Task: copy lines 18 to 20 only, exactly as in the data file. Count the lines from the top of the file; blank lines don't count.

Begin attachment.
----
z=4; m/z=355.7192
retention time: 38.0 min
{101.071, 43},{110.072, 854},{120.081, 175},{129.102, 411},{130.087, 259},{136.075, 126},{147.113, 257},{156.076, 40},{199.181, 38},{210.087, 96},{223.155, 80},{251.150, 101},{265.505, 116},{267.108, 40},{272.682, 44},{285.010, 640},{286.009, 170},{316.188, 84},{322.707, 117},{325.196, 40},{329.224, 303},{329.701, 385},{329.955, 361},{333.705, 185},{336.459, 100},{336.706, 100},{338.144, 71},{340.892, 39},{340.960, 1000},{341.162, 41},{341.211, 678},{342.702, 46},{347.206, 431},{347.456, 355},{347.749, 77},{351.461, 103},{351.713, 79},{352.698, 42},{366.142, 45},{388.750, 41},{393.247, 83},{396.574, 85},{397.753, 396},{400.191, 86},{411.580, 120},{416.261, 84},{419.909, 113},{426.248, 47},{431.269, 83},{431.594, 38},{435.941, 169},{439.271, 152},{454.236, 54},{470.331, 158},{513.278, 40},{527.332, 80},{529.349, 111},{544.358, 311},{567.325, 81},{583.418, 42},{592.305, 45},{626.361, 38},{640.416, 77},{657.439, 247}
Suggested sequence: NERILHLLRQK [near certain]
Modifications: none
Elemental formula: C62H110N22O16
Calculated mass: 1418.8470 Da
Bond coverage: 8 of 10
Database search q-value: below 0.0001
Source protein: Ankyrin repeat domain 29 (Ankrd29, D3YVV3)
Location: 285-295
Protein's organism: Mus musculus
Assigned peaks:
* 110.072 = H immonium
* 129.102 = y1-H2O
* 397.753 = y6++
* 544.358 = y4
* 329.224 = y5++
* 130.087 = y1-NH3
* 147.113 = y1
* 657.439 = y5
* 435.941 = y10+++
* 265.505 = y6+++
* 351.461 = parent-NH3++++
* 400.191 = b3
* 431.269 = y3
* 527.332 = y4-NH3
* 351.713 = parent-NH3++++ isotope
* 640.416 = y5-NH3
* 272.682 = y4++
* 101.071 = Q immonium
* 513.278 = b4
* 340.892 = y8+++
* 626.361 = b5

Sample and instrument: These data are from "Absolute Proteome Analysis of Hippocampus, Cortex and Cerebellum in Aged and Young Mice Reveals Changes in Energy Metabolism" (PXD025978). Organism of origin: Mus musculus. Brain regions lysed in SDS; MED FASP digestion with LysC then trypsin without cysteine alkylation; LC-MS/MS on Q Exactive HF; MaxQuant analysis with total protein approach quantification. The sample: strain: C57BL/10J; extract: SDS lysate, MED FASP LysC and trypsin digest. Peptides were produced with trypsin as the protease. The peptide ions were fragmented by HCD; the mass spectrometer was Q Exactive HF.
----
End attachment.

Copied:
* 329.224 = y5++
* 130.087 = y1-NH3
* 147.113 = y1